Enzyme activities must be highly coordinated to replicate entire genomes precisely and rapidly. A prime example is provided by DNA polymerase III holoenzyme, the enzyme responsible for DNA replication in E. coli. The hallmarks of this multisubunit assembly are its very high catalytic potency, fidelity, and processivity. Processivity refers to the ability of an enzyme to catalyze many consecutive reactions without releasing its substrate. The holoenzyme catalyzes the formation of many thousands of phosphodiester bonds before releasing its template, compared with only 20 for DNA polymerase I. DNA polymerase III holoenzyme has evolved to grasp its template and not let go until the template has been completely replicated. A second distinctive feature of the holoenzyme is its catalytic prowess: 1000 nucleotides are added per second compared with only 10 per second for DNA polymerase I. This acceleration is accomplished with no loss of accuracy. The greater catalytic prowess of polymerase III is largely due to its processivity; no time is lost in repeatedly stepping on and off the template.

Processive enzyme—

From the Latin procedere, “to go forward.”

An enzyme that catalyzes multiple rounds of elongation or digestion of a polymer while the polymer stays bound. A distributive enzyme, in contrast, releases its polymeric substrate between successive catalytic steps.

These striking features of DNA polymerase III do not come cheaply. The holoenzyme consists of 10 kinds of polypeptide chains and has a mass of ~900 kd, nearly an order of magnitude as large as that of a single-chain DNA polymerase, such as DNA polymerase I. This replication complex is an asymmetric dimer (Figure 27.30). The holoenzyme is structured as a dimer to enable it to replicate both strands of parental DNA in the same place at the same time. It is asymmetric because the leading and lagging strands are synthesized differently. A τ2 subunit is associated with one branch of the holoenzyme; γ2 and (δδ′χψ)2 are associated with the other. The core of each branch is the same, an αϵθ complex. The α subunit is the polymerase, and the ϵ subunit is the proofreading 3′ → 5′ exonuclease. Each core is catalytically active but not processive. Processivity is conferred by β2 and τ2.

Figure 27.30. Proposed Architecture of DNA Polymerase III Holoenzyme.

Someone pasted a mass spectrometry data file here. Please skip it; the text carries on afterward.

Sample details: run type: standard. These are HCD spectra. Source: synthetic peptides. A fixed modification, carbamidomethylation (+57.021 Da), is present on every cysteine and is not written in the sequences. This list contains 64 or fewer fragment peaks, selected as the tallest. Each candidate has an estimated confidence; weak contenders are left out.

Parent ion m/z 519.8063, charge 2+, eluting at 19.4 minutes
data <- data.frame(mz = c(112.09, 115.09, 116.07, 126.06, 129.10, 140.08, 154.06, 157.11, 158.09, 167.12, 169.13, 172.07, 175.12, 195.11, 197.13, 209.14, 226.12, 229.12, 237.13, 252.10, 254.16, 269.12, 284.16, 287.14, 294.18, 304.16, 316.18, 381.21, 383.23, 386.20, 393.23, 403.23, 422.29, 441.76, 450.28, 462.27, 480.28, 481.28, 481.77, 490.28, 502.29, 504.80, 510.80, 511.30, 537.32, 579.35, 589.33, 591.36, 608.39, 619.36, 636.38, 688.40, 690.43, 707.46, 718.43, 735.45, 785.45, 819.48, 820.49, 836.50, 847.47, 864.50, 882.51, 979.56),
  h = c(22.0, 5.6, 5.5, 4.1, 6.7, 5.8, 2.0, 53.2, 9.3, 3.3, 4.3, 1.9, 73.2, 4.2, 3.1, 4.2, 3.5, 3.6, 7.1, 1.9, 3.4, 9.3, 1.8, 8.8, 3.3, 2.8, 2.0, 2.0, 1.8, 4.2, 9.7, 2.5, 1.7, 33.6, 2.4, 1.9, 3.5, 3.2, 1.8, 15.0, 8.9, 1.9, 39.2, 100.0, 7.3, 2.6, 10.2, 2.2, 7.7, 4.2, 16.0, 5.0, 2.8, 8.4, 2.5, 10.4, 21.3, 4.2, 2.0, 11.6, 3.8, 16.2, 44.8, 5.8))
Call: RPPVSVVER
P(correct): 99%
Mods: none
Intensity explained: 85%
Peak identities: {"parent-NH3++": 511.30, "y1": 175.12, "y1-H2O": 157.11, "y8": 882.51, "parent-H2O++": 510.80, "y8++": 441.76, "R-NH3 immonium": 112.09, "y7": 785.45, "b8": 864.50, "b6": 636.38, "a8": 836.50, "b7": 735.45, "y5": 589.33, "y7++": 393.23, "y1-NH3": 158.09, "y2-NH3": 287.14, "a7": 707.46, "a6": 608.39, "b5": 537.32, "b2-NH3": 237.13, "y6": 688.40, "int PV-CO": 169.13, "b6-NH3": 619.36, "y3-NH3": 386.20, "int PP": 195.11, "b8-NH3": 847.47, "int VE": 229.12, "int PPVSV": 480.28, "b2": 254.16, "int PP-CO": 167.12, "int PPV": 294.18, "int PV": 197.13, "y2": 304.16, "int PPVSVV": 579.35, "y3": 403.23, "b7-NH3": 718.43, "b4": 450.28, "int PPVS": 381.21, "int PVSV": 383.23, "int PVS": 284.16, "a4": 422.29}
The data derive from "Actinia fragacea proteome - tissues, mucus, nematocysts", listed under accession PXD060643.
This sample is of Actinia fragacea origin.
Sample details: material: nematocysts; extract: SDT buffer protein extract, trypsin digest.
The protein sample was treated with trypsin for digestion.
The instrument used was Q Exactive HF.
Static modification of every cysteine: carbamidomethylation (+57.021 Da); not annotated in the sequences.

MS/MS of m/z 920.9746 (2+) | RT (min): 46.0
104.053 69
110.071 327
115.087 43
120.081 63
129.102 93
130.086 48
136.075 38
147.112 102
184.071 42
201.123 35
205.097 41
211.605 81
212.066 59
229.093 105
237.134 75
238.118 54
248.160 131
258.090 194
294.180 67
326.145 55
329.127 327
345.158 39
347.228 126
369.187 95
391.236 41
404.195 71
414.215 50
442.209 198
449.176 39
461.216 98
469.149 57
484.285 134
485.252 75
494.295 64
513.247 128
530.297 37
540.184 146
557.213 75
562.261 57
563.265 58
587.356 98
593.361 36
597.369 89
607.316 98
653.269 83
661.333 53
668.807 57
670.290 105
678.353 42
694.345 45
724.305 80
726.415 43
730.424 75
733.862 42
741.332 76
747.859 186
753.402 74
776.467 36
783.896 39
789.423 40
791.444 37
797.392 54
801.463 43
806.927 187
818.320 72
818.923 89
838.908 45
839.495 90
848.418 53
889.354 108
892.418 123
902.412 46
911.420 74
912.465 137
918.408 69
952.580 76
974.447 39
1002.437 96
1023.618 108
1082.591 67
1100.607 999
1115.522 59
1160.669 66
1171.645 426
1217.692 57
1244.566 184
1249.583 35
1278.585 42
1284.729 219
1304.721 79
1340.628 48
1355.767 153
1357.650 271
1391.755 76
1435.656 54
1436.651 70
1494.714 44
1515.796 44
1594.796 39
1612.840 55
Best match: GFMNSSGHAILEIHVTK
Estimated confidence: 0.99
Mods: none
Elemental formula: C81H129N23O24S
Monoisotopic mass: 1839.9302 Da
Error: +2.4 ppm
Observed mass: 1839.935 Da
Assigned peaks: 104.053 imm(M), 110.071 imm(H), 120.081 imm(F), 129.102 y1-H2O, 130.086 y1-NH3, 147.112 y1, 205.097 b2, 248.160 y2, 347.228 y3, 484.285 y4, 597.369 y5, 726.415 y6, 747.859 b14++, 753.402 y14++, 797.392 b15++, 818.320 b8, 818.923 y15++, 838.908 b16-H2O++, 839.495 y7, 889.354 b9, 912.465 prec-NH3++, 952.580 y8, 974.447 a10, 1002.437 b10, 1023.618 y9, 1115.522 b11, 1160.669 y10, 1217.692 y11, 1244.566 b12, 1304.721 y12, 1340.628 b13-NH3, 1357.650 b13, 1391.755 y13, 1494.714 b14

Figure 27.30

Proposed Architecture of DNA Polymerase III Holoenzyme. [After A. Kornberg and T. Baker, DNA Replication, 2d ed. (W. H. Freeman and Company, 1992).]

The source of the processivity was revealed by the determination of the three-dimensional structure of the β2 subunit (Figure 27.31). This unit has the form of a star-shaped ring. A 35-Å-diameter hole in its center can readily accommodate a duplex DNA molecule, yet leaves enough space between the DNA and the protein to allow rapid sliding and turning during replication. A catalytic rate of 1000 nucleotides polymerized per second requires the sliding of 100 turns of duplex DNA (a length of 3400 Å, or 0.34 μm) through the central hole of β2 per second. Thus, β2 plays a key role in replication by serving as a sliding DNA clamp.

Figure 27.31. Structure of the Sliding Clamp.

Figure 27.31

Structure of the Sliding Clamp. Image mouse.jpg The dimeric β2 subunit of DNA polymerase III forms a ring that surrounds the DNA duplex. It allows the polymerase enzyme to move without falling off the DNA substrate.

27.4.5. The Leading and Lagging Strands Are Synthesized in a Coordinated Fashion

The holoenzyme synthesizes the leading and lagging strands simultaneously at the replication fork (Figure 27.32). DNA polymerase III begins the synthesis of the leading strand by using the RNA primer formed by primase. The duplex DNA ahead of the polymerase is unwound by an ATP-driven helicase. Single-stranded binding protein again keeps the strands separated so that both strands can serve as templates. The leading strand is synthesized continuously by polymerase III, which does not release the template until replication has been completed. Topoisomerases II (DNA gyrase) concurrently introduces right-handed (negative) supercoils to avert a topological crisis.

Figure 27.32. Replication Fork.

Figure 27.32

Replication Fork. Schematic representation of the enzymatic events at a replication fork in E. coli. Enzymes shaded in yellow catalyze chain initiation, elongation, and ligation. The wavy lines on the lagging strand denote RNA primers. [After A. Kornberg (more...)